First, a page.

Whilst the true impact of the decision to leave the EU will probably not be known for many years, there certainly does seem to be an air of uncertainty within the business community.
We are also hearing of anecdotal evidence that some sectors are already feeling the impact of the decision, whether they are in property and construction or reliant on migrant labour.
With consumer confidence strong and the economic growth forecast still positive overall, business is not in a bad place and thoughts shouldn’t turn to economic downturn.
Uncertainty and confidence could in some cases be more a state of mind founded on a lack of knowledge and a sense of loss of control. Perhaps it is the unknown that is underpinning our rational, even irrational thought. Most businesses though adopt the approach if we don’t know what is happening then it is easy not to do something, or to do so would require a level of work or activity that is not preferred or desired.
For those looking to assess the impact of Brexit on their business, the starting point might be around what might change or what is going to be different. It would seem some of the changes or challenges ahead are:
- Workforce related with perhaps for some businesses a mix of increased shortages of labour/skills plus the potential increase in the wage bill
- The increased cost of imported goods and raw materials, with the weakening of the pound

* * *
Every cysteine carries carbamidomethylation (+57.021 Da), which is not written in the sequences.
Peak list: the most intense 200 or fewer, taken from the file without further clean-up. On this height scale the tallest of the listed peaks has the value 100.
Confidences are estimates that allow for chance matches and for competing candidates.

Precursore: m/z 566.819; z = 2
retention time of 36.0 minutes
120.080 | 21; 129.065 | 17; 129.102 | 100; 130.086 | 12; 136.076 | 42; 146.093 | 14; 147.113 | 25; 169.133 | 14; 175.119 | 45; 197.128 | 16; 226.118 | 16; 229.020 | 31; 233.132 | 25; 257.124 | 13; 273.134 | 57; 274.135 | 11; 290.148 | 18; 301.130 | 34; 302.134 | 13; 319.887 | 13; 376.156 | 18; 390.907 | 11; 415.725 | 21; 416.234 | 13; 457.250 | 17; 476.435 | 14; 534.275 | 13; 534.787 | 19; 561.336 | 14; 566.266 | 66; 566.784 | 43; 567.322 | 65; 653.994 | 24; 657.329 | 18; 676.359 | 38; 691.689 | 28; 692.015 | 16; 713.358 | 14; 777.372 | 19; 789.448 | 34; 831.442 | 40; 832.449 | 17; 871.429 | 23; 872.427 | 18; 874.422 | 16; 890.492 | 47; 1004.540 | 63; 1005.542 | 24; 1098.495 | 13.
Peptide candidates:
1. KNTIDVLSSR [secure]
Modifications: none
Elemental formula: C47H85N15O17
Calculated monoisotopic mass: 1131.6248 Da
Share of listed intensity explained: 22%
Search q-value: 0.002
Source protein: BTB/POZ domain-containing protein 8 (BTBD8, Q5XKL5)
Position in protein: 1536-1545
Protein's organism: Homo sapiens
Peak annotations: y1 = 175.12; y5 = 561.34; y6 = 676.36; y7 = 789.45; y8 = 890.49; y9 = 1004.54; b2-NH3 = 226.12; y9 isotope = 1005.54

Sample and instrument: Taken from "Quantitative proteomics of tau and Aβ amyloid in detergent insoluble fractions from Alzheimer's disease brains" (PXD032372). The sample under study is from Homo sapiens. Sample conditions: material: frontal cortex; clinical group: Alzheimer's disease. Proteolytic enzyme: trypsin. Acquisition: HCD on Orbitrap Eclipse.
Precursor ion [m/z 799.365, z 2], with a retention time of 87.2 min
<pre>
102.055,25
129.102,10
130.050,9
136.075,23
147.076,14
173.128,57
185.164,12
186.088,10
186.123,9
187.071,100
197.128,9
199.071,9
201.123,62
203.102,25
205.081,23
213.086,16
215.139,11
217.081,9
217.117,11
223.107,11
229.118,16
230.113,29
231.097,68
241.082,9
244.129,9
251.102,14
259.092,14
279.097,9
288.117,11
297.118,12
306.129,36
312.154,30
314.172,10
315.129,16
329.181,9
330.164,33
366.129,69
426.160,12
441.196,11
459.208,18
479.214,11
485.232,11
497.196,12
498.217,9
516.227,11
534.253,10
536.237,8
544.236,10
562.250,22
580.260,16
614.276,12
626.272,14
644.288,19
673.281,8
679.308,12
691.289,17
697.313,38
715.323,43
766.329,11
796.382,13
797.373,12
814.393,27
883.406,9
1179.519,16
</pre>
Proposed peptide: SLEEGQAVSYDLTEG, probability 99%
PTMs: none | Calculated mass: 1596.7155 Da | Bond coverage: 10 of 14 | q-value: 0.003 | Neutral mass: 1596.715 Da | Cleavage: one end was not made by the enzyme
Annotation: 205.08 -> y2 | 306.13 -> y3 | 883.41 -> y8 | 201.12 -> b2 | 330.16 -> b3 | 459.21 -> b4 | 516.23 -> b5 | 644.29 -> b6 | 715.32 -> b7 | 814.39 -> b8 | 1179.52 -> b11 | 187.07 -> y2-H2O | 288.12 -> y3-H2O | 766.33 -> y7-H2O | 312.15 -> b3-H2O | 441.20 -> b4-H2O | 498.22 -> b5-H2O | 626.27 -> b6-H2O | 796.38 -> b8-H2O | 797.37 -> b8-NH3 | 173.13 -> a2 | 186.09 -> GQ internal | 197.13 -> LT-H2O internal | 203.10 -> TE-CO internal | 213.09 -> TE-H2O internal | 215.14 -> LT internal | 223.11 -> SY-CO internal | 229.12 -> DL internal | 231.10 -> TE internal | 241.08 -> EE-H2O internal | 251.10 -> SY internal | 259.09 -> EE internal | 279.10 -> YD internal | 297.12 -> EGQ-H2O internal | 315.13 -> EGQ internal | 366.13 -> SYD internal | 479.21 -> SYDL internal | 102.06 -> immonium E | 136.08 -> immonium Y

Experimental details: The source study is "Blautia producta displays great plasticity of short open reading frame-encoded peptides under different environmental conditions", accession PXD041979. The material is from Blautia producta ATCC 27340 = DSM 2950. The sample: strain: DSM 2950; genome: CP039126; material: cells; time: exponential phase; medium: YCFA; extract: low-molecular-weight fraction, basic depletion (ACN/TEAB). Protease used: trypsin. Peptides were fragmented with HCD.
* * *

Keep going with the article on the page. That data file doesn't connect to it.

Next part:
- New trading terms and tariffs for individual EU member countries if we come out of the single market, as well perhaps for our non EU counterparts in the rest of the world
- The potential threat of increased tax charges to cover the cost of exit and to underpin the economy during the exit process
- Changes and variations to tax legislation generally as we no longer have to align or adopt EU tax legislation
- Loss of and/or no new funding from the EU for social and economic projects, including those linked to infrastructure, business or deprivation
- The potential re-location of UK offices of leading global players if we come out of the single market.
Whilst there are bound to be other concerns creating uncertainty for the period ahead, perhaps the best approach to deal with this is to scenario plan, assessing the likelihood of something occurring along with the impact such an event may have on your business. With such knowledge at least thoughts can be given as to how you might mitigate an adverse situation or capitalise on the more favourable ones. Certainly the UK’s exporters should benefit from the weakening of the pound and if you are a trade negotiator you are likely to be in demand.
James Pinchbeck is Marketing Partner at Streets Chartered Accountants, a top 40 UK accountancy practice. James, as a specialist in marketing professional services, is responsible for the development and implementation of the firm’s strategic marketing as well as its engagement in the community it which it works and serves.
His role allows him to capitalise on his broad interest in the national and local economy as well as his passion for enterprise. As part of his wider interest in enterprise, marketing and education, James is a board member of NBV – the East Midlands Enterprise Agency, an FE College Governor and a board member of the University of Lincoln’s Business School. He is also an Institute of Director’s past Branch Chairman.